Sugar Substitutions

We love sugar. Molasses, cane, coconut, stevia, honey…we use it all. Sugar is a vital ingredient for adding flavor, sweetness, and binding properties. But sugar is also a dangerous ingredient for many medical conditions. For years, Brianna cooked and baked with coconut sugar, thinking (as many do) that it was a healthier option. She would make delicious treats for her friends and family, she often delivered desserts to her sister, who was becoming increasingly sick. Her sister suffered from increasing bloating, fatigue, mind-fog, abdominal cramping….and as her illness progressed, she changed her diet to be ‘healthier’. More fruits and vegetables, she started replacing processed cane sugars with homemade foods containing honey and coconut sugar. And this was exactly what was making her sick.

Fast forward to a diagnosis, Brianna’s sister was suffering from Fructose Malabsorption, a condition in which the body lacks the necessary fructose receptors in the small intestine, making it impossible to absorb the fructose. Once they changed her diet (removing fructan heavy fruits and vegetables, changing her sugar source to one of glucose), she was healthy and happy again. The ‘health’ content of a sugar varies with the individual and their bodies ability to process the many constituents of sugar. Read more about Fructose Malabsorption here or scroll to the bottom of the page for our reference table to help you choose the best sugar source for you and your family!

Sugar, A Brief Explanation

All sugar sources (excluding stevia and sugar alcohols) will eventually become the monosaccharide glucose and be used or stored as a fuel source. “Sugars” are built from subclasses of disaccharides (sucrose) and monosaccharides (glucose, fructose). Sucrose is broken down by pancreatic and salivary enzymes to form glucose and fructose, the fructose is then processed by the liver to form glucose. Glucose is absorbed readily through the small intestine and travels through the blood stream, causing insulin to be released. Because of the immediate absorption, glucose causes spiked blood sugar levels. Fructose takes longer to be absorbed, therefore it has a lower rating on the “Glycemic Index”.

The Glycemic Index is a rating system for sugar sources, comparing their blood sugar spike to that of 100% glucose. Sugar alcohols and stevia are not easily absorbed and do not affect blood sugar levels (giving them a low rating on the Glycemic Index). In general, these sources pass through the digestive tract, which is why they can cause diarrhea. How? Water equalizes the high concentration of insoluble sugar alcohol by moving in to the bowels, this additional water causes diarrhea and dehydration of the rest of the body.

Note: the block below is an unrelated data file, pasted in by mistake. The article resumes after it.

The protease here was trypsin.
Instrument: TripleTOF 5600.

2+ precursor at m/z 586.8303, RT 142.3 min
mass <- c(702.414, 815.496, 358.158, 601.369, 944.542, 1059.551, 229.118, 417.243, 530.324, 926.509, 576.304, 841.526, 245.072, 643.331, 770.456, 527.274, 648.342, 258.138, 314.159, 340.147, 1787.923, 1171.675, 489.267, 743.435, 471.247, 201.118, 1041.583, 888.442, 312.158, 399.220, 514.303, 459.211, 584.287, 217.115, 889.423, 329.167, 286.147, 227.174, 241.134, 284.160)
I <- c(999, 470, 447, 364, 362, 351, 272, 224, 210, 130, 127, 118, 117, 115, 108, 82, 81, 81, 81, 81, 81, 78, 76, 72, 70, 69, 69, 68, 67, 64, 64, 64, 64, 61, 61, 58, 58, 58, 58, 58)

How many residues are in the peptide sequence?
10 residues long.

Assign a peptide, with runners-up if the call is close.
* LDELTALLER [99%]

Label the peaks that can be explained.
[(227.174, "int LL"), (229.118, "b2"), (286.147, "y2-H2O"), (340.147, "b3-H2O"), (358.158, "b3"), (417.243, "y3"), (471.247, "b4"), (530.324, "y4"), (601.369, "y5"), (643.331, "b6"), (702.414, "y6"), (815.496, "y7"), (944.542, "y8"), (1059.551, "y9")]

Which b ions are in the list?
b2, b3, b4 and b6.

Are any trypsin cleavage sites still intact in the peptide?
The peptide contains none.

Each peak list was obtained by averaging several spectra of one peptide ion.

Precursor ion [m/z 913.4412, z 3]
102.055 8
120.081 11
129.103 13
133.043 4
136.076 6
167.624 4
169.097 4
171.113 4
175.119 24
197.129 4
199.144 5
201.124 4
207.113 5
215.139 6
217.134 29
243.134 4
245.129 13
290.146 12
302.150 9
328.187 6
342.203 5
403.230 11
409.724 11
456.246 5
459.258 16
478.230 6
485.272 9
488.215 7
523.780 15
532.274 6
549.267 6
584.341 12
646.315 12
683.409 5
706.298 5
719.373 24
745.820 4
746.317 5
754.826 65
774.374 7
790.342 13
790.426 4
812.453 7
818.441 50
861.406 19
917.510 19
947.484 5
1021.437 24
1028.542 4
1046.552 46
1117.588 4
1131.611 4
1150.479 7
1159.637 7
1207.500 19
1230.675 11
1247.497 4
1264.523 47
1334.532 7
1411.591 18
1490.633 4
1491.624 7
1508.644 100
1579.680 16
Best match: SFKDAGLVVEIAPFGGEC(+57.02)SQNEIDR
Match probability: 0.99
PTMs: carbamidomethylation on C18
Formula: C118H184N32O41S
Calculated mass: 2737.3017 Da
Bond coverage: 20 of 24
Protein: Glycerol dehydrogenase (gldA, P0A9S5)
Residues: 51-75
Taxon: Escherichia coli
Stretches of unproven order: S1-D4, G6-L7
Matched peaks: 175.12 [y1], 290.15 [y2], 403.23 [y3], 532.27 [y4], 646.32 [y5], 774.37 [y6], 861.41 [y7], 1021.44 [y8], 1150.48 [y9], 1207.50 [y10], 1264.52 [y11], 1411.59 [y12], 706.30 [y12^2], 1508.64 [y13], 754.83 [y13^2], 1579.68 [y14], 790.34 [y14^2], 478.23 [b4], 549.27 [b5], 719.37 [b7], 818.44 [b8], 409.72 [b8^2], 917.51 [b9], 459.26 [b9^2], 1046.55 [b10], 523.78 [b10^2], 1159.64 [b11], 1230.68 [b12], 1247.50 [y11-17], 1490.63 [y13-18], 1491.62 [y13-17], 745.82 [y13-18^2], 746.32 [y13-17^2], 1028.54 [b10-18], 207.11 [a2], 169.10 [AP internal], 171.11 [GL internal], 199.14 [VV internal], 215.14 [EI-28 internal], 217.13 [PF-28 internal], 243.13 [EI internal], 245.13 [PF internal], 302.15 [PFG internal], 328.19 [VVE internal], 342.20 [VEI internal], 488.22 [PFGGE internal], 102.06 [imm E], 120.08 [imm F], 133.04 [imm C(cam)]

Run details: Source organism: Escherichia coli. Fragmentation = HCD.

Sugar Reference



Glycemic Index



Agave Syrup Fructose, Glucose (small amount) Low $$
  • Antioxidant activity (low)
  • 1 cup sugar = ⅔ cup agave (reduce ⅓ cup liquid from recipe)
Glucose, Dextrose Glucose High $ Used to form the glycemic index.
Beet Sugar Sucrose Medium-High $$ Nutritionally identical to cane sugar.
Brown Sugar Sucrose High $
  • White sugar added to molasses
  • Deeper, more complex flavor profile
  • 1 to 1 conversion ratio.
Cane Sugar (Table, confectioners, powdered, & sugar cane juice) Sucrose Medium-High $ Standard all sugar sources are compared to.
Coconut Sugar Sucrose, Inulin, Micronutrients Low $$$
  • Similar percentage of fructose as cane sugar, but inulin fiber slows absorption giving it a lower glycemic index.
  • More complex flavor profile, will not cause final product to taste like ‘coconut’.
  • 1 to 1 ratio
Honey (Raw) Fructose, Glucose Medium $-$$$
  • Antioxidant activity (high)
  • Made from bees. Can fortify immune system against local allergens if using locally produced raw honey
  • Not consumed by most vegans
  • Adds a specific flavor and is sweeter than regular sucrose.
    • 1 cup cane sugar = ¾ cup honey (reduce 2 tbsp of liquid from the recipe)
Maple Syrup (pure) Sucrose Medium $$-$$$
  • Relatively unrefined, from the tree sap.
  • Antioxidant activity (high)
  • 1 cup sugar = ¾ cup maple sugar (reduce 3 tbsp liquid from recipe)
Molasses Sucrose Medium $
  • Boiled from cane/beet sugar to form a syrup.
  • Antioxidant activity (blackstrap has the highest)
  • 1 cup sugar = 1 ⅓ cup molasses (reduce 5 tbsp of liquid from the recipe)
Polyols (erythritol, malititol, sorbitol, & xylitol) Sugar alcohols Low $$
  • Appropriate for low-carb diets
  • Some people detect an extremely bitter aftertaste.
  • 1 to 1 conversion ratio
Stevia Steviol glycosides Zero $$$
  • 150 times sweeter than sugar
  • Liquid or powder form
  • 1 cup sugar = ½ tsp stevia powder or liquid extract.
  • Some people detect an extremely bitter aftertaste.



  • “The Benefits and Risks of Erythritol as a Sweetener.” LIVESTRONG.COM. LIVESTRONG.COM, 21 Mar. 2016. Web.
  • “Cane vs. Beet Sugar Nutrition.” LIVESTRONG.COM. LIVESTRONG.COM, 21 June 2015. Web.
  • “Coconut Sugar – Healthy Sugar Alternative or a Big, Fat Lie?” RSS 20. N.p., 17 Apr. 2013. Web.
  • “Nutritional Facts on Cane Sugar.” LIVESTRONG.COM. LIVESTRONG.COM, 26 July 2015. Web.
  • “Sorbitol, Oral Artificial Sweetener: Side Effects and Dosage.” MedicineNet. N.p., n.d. Web.
  • “Sugar Reduction with Polyols LYN NABORS and THERESA HEDRICK | September 2012, Volume 66, No.9.” Sugar Reduction with Polyols. N.p., n.d. Web.
  • “Xylitol Official Site | What Is Xylitol? | Side Effects & Is It Safe?” Xylitol About Xylitol. N.p., n.d. Web.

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